The U.S. Ski Team earned eight medals at the 2010 Olympics in Vancouver–the highest total for a U.S. team at any Olympics and twice as many as any other country’s total. Behind several of those spectacular victories were two coaches, Sasha Rearick’92 and Chris Brigham ’81, who started their ski careers on the gentle slope of Indian Mountain. 


Sasha Rearick ’92, who has been a coach on the U.S. Ski Team for eight years and the head men’s ski coach for the last two years just returned from the 2010 Vancouver Olympics, where his team did an outstanding job and came home with gold, silver, and bronze medals.


It was Rearick’s established coaching technique that lured skiers like Bode Miller into the fold and to compete in the 2010 Olympics. “During our training, we all worked on challenging each other. I am focused on the process and the effort. Everyone needed to give 100 percent,” said Rearick.


Rearick grew up in Lakeville, CT and attended Indian Mountain School for five years. He vividly remembers skiing at IMS and has fond memories of the old rope tow. He also attributes his initial “love of sports and competition” to his time at the school.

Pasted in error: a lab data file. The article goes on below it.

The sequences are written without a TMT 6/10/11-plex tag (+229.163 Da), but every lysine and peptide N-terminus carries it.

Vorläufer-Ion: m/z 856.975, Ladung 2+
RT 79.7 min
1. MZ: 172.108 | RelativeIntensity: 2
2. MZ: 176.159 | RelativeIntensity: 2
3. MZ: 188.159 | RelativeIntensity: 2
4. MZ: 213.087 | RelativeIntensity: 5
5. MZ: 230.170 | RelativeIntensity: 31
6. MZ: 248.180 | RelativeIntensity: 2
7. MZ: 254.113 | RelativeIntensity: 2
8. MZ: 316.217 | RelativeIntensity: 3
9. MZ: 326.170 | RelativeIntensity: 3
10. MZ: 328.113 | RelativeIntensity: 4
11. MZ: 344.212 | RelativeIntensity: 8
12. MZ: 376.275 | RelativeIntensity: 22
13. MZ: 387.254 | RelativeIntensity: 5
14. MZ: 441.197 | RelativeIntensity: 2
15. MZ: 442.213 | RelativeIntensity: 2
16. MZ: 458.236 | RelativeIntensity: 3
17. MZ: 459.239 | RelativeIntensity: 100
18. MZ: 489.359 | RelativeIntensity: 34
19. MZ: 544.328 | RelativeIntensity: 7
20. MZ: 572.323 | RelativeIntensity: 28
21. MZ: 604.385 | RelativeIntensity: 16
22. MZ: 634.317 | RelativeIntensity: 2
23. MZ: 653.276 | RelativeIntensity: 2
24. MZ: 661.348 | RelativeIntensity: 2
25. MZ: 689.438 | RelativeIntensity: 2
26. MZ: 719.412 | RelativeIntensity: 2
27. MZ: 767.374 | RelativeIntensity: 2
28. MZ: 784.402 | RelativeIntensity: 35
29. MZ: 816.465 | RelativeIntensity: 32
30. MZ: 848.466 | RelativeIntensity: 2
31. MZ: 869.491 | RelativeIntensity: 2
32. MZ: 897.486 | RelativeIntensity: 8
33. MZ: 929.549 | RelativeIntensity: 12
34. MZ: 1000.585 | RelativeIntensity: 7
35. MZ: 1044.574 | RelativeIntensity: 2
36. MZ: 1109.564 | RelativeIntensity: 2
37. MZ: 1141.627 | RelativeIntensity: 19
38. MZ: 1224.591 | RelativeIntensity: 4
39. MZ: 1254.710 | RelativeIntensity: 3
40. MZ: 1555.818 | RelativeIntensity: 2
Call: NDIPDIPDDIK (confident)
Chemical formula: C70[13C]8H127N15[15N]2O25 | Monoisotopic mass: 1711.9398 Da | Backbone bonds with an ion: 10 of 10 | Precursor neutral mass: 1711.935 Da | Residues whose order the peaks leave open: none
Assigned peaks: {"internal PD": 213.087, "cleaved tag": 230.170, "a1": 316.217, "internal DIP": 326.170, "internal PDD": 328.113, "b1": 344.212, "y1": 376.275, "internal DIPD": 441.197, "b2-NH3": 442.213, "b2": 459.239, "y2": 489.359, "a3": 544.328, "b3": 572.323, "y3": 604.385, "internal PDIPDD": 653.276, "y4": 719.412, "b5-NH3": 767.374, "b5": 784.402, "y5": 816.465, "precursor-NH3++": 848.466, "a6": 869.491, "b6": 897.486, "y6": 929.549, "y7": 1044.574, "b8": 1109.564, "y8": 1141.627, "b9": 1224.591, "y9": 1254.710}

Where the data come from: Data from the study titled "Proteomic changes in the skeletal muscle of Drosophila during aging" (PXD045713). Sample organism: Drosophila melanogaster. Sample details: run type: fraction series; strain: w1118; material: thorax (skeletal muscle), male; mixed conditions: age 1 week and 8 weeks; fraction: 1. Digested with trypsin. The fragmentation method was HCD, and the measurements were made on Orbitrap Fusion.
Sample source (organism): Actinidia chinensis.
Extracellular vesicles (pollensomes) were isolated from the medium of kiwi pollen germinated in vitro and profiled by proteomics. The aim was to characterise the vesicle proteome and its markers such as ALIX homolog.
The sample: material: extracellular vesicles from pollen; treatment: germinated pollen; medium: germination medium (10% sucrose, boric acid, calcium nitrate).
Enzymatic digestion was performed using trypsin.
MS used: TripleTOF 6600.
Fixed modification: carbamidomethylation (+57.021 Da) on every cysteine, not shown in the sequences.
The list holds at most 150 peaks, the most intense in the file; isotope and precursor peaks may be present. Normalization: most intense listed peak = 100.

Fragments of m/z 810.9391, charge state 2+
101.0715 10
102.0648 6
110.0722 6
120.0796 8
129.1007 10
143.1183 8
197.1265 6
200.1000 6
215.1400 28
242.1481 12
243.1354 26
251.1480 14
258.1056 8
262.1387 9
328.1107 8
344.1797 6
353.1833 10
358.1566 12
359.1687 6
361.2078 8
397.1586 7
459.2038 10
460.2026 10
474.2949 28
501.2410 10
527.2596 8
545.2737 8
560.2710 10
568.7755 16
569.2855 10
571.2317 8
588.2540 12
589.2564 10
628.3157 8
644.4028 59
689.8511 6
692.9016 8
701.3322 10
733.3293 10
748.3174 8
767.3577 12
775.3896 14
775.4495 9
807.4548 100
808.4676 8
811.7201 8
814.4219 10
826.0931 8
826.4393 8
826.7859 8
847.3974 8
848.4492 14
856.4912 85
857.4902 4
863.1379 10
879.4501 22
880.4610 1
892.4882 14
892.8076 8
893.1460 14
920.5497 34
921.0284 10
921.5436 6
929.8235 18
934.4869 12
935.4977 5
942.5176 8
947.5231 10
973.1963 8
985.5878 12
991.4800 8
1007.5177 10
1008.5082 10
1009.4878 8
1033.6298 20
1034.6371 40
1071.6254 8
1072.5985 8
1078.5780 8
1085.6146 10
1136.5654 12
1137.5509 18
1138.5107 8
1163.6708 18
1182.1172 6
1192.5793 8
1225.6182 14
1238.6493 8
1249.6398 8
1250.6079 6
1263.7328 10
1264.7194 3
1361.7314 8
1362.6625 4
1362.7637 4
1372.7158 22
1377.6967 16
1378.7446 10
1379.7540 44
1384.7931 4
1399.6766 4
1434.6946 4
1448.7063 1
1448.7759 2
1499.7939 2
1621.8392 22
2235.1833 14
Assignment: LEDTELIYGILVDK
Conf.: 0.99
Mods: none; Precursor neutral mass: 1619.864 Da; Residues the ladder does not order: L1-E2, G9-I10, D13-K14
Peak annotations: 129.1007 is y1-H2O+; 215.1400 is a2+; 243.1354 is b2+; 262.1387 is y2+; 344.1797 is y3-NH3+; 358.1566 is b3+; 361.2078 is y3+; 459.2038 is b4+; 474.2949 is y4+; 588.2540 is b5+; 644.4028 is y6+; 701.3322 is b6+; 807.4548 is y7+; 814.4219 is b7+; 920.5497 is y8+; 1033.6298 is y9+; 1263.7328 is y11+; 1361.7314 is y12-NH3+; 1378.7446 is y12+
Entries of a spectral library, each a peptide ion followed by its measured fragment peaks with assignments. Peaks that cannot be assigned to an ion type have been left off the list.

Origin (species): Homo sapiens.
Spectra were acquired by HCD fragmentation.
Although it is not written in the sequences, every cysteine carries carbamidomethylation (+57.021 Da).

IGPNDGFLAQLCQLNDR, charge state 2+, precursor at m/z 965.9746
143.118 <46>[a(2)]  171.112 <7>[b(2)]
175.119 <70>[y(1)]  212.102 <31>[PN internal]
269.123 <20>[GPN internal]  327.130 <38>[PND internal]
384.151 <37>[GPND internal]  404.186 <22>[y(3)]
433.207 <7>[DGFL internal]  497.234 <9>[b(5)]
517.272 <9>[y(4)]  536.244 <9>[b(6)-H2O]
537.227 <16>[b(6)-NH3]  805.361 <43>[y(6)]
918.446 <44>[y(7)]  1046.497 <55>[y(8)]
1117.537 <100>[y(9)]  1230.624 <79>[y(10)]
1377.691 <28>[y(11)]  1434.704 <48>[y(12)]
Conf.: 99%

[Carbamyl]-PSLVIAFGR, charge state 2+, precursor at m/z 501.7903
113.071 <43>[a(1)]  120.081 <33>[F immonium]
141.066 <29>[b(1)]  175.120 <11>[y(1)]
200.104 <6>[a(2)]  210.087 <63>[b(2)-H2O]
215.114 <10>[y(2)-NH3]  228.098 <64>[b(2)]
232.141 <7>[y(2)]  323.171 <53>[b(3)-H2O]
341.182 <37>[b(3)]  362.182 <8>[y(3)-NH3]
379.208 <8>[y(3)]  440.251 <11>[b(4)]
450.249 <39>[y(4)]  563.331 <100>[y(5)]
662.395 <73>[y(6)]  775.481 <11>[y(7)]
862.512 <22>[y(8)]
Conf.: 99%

After IMS, Rearick went to Maine’s Gould Academy and then to Western State in Colorado, where he coached at the Monarch Mountain ski area. He was also a ski instructor at the renowned French Ski School in Tignes, France and the Green Mountain Valley School in Vermont.


When he joined the U.S. Ski Team in 2002, he met Chris Brigham, the head of the men’s speed program. Ironically, they discovered they both went to Indian Mountain School. Brigham ‘81, has been a member of the U.S. Ski Team for 16 years. A native of Sheffield, MA, Brigham raced all through college (UMass-Amherst ’89) and turned to coaching after graduation. He worked at Waterville Valley Academy (NH) for three seasons and spent the next two winters with the acclaimed New York Ski Education Foundation program; during those five years at WVA and NYSEF, he went on several trips with the men’s DH/SG group under the Ski Team’s Associate Coaches Program, which brought club coaches into the World Cup world, and joined the national staff with the 1995 season. He lives in Park City.


If the excitement of the Olympics was not enough, Rearick’s second child was born during the Olympics.  Fortunately, he was able to briefly sneak back home for the birth. Rearick, his wife Katrin, two-year-old Tasman, and newborn Vali reside in Kamas, Utah.  When asked if he has some “down time” now that the Olympics are over, he said, “I am home for a short while, and then the team is off for another competition.”